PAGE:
Travelogue: Explore the Incan Ruins of Machu Picchu


During this holiday week, is bringing you travelogues from destinations around the world that have a Latino flair. We’ll take you on journeys to Spain, Colombia, Peru and Cuba to give you a respite from this busy time of year and to encourage you to start making travel plans for 2013.
Today CTLatinoNews writer Rebecca Melley explores the Incan ruins of Machu Picchu in Peru.
By Rebecca Melley
This past June I had the incredible opportunity to travel to Peru with friends on a last-minute trip. The first thing I did after purchasing my plane ticket was research Machu Picchu. Going to the ruins was a must on my bucket list and the thought that I was actually going was surreal.
The 15th century Inca ruins are considered a wonder of the world and are located in the Cuzco region of Peru. Machu Picchu stands 7,970 feet above sea level with breathtaking views. Other than restoration work that was done in the 1970s, the site, the most popular tourist destination in Peru, remains untouched and fairly hidden from the rest of the world.
Cusco, Peru
There are a few different ways to get to Machu Picchu, which is located in the southern third of Peru. There are many tours that offer everything from comfortable trips to adventurous treks. We chose the young traveler route. You start in the city of Cusco, which is filled with colorful festivals, music, a variety of traditional food, and a vibrant nightlife.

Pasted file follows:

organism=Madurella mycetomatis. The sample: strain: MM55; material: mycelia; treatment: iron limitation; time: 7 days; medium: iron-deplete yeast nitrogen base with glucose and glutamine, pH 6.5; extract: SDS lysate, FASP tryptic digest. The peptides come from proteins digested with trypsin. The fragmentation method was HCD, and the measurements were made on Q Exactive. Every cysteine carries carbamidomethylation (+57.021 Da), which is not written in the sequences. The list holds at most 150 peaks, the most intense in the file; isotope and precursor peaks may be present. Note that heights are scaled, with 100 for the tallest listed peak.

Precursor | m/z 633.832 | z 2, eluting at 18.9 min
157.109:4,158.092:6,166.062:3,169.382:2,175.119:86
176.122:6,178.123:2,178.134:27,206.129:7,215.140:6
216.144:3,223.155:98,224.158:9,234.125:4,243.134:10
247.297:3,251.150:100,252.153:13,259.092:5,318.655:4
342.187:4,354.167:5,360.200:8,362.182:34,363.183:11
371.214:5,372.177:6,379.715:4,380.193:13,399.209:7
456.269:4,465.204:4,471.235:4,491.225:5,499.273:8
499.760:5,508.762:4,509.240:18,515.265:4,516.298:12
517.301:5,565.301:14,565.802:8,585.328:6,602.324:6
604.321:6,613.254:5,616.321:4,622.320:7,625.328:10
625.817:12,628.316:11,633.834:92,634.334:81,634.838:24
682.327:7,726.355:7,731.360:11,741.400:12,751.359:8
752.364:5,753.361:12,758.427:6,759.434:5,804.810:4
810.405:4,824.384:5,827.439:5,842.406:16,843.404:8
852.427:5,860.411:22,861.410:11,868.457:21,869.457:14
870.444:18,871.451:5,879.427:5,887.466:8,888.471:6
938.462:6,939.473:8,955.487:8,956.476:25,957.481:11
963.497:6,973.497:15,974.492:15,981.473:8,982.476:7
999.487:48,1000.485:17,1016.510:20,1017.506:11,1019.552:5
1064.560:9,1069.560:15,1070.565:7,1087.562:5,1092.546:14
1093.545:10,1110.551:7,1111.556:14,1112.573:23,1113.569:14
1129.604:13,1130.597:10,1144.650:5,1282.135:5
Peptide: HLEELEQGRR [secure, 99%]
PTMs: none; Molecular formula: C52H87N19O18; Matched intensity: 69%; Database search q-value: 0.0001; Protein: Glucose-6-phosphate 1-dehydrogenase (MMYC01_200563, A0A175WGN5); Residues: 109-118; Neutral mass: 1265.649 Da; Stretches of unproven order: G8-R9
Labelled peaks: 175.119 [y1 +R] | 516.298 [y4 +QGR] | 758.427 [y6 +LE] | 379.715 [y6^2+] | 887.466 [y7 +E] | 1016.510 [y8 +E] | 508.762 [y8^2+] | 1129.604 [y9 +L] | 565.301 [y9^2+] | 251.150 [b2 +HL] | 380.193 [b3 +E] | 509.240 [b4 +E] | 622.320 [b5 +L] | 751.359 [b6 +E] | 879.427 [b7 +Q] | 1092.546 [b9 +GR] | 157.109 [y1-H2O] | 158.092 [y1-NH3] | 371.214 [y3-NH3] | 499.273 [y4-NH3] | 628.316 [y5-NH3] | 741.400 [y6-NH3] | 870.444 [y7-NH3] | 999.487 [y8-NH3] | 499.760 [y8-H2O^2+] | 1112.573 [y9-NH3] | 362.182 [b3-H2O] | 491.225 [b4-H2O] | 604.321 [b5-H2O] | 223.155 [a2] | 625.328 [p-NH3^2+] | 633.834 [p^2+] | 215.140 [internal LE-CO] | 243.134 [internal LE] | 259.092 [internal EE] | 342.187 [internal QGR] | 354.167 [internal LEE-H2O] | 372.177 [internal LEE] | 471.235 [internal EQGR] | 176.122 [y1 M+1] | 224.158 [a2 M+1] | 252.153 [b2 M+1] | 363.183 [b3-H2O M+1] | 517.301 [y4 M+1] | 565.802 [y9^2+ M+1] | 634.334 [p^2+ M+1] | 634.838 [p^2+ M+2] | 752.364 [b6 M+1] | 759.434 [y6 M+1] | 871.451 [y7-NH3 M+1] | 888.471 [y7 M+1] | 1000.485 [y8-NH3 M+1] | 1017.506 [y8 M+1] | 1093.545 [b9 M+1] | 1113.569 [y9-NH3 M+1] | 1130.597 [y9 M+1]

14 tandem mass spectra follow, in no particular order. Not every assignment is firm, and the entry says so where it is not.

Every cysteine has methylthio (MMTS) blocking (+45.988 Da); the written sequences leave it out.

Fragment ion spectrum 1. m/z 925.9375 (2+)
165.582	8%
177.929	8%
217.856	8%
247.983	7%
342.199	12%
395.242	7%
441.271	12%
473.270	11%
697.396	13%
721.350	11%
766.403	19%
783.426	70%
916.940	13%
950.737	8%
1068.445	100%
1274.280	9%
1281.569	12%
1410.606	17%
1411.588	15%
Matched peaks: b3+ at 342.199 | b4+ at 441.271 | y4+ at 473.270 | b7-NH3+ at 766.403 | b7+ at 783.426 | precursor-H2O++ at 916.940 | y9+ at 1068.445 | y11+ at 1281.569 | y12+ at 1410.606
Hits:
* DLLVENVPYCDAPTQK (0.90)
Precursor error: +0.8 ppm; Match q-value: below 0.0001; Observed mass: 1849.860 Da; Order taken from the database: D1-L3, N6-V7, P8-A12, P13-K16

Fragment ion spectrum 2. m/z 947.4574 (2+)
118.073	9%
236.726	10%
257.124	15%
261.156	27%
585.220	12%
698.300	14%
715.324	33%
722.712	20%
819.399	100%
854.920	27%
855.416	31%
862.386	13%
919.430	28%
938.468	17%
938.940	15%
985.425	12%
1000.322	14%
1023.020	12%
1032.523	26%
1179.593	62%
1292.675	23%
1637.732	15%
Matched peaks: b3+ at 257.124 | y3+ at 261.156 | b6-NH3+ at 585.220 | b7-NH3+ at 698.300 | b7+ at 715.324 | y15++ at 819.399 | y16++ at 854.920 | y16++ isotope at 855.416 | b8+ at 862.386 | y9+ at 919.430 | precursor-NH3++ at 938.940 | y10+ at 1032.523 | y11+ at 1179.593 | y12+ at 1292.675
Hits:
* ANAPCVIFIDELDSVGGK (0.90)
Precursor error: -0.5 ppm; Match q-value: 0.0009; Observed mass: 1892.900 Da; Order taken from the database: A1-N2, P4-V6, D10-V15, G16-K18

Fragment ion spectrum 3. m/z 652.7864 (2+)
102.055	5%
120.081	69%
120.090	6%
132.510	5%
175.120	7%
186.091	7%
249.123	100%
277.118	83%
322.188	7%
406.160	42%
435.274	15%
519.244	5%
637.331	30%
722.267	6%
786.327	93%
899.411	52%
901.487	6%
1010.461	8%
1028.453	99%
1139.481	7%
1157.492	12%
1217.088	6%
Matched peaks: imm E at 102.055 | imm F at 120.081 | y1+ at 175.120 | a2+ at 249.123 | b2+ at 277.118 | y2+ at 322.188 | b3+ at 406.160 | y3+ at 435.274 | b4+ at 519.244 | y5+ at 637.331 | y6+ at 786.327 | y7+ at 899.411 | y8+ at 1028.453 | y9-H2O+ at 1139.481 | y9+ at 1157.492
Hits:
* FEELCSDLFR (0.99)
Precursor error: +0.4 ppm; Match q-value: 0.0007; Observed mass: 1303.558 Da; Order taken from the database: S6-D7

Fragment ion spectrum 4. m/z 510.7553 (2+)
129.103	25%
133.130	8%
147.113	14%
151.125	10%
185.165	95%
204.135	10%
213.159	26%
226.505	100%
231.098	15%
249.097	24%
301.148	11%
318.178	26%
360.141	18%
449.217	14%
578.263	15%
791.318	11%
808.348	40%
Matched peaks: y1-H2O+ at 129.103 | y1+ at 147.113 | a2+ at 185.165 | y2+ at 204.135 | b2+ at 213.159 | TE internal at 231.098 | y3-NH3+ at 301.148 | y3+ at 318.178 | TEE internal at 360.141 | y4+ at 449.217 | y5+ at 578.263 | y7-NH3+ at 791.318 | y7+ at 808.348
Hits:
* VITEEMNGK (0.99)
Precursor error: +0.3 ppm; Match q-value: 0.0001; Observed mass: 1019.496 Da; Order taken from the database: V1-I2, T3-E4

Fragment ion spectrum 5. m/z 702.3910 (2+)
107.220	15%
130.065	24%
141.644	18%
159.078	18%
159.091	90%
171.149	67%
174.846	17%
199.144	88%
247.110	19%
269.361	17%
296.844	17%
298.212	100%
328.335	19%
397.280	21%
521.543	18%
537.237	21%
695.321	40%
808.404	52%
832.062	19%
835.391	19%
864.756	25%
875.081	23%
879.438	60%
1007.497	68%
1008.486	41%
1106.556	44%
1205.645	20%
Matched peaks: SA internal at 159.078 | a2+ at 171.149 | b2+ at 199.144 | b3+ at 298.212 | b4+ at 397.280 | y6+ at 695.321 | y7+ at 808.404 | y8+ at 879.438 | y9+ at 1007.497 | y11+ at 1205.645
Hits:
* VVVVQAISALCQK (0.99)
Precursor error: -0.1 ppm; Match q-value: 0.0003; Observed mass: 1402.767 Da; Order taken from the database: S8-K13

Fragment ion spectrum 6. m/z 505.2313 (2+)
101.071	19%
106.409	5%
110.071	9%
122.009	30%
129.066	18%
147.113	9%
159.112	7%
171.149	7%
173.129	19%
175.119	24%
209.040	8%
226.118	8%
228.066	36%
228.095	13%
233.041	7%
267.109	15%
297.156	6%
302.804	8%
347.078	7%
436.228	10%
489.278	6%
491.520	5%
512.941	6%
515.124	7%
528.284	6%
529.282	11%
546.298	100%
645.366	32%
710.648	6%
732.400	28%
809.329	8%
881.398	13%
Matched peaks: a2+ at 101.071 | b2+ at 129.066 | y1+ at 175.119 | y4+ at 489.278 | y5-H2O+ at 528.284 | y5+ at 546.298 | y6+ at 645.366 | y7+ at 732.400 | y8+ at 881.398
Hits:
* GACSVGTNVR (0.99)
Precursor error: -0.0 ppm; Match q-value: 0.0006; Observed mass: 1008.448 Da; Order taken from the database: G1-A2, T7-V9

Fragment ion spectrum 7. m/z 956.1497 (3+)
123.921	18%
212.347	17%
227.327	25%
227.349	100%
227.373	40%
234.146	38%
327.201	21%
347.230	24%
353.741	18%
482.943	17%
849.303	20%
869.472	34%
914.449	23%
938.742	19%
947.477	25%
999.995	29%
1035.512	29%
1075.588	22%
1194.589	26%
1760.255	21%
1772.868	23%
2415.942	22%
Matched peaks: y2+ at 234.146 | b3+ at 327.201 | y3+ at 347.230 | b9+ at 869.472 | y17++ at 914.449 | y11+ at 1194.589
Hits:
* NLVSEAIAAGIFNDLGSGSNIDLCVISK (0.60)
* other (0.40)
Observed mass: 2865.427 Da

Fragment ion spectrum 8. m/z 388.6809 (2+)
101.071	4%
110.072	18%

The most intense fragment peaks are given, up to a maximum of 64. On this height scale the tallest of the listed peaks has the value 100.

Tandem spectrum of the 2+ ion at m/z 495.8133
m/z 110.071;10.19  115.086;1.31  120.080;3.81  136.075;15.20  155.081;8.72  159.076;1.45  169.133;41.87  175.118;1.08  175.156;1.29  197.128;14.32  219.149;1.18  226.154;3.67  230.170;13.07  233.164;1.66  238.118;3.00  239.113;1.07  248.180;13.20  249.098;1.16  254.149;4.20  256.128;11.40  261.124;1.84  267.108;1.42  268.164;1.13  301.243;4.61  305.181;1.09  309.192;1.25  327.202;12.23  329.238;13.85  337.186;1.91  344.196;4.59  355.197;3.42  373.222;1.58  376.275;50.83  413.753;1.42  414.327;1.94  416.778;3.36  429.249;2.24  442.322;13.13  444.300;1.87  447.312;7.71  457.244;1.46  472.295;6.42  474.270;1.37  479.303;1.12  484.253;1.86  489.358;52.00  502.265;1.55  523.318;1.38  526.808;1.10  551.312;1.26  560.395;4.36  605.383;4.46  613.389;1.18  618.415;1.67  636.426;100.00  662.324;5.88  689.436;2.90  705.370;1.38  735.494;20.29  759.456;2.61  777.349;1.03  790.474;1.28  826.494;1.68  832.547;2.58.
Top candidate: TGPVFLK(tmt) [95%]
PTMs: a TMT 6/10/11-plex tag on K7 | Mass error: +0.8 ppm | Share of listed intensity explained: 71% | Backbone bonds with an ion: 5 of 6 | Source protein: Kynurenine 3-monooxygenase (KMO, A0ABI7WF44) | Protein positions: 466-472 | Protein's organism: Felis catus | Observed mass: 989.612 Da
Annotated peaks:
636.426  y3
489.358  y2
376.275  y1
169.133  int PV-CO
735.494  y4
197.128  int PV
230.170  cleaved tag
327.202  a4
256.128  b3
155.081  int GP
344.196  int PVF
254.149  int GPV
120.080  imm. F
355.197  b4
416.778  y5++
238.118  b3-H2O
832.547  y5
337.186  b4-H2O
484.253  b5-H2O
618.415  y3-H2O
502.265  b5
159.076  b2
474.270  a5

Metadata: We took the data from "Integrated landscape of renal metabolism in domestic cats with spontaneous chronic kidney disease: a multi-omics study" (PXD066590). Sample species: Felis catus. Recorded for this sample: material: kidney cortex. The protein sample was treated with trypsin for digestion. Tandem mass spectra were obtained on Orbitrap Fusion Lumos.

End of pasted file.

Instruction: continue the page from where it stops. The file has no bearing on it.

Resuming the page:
It is recommended to stay a few days in Cusco to adjust to elevation. I absolutely recommend it. Giving you time to acclimate allows you to enjoy the plethora of daytime activities, including shopping in the traditional markets and seeing the Inca 12 sided stone.
We then took a three-hour van ride to the town of Urubamba, where the train station is located, to purchase tickets to Aguas Calientes. The town is quaint with restaurants and hostels all surrounded by mountains. (The town has lodging for everyone: everything from high-class hotels to backpacker hostels.)
The train ride is about two hours. Try to catch a train that leaves earlier in the day so that you can settle in and have a bite to eat and enjoy a good night rest once you arrive in Aguas Calientes.
Aguas Calientes, Peru
The goal is to wake up for 5:30 a.m. to hike up to Machu Picchu to watch the sunrise. It is a three-hour hike up the ruins where you will find tour guides for hire at the entrance. There is also a 20-minute bus ride up to the ruins as well.
I unfortunately did not take the advice of travelers that came before me and did not take the time to allow myself to acclimate to the elevation. I still made it to Machu Picchu but took the bus up by myself.
Even with my elevation sickness, Machu Picchu was one of the most incredible experiences I have ever had. To stand on the ancient terraces and look out at the incredible mountain view made me feel grateful that I had the rare opportunity to see something so incredible and to have the freedom to travel to Peru (and grateful my parents were thrilled for me to travel to South America on such short notice). I sat on the terrace for quite some time staring out and thinking about the Inca civilization and how by some miracle they chose a location the Spanish conquistadors never found, which protected the ruins for centuries.
It made me feel as if I was experiencing an ancient secret, a precious glimpse into the past I will never forget. Even when overflowed with tourists and pictures plastered everywhere of the ancient Incan ruins, the magic of actually standing there looking out into the mountains is not lost. I felt honored to have the privilege of being there first hand. Even though the trek to get there was slightly horrific and the elevation sickness was awful, I will always find my journey there so incredibly precious.
Machu Picchu is checked off!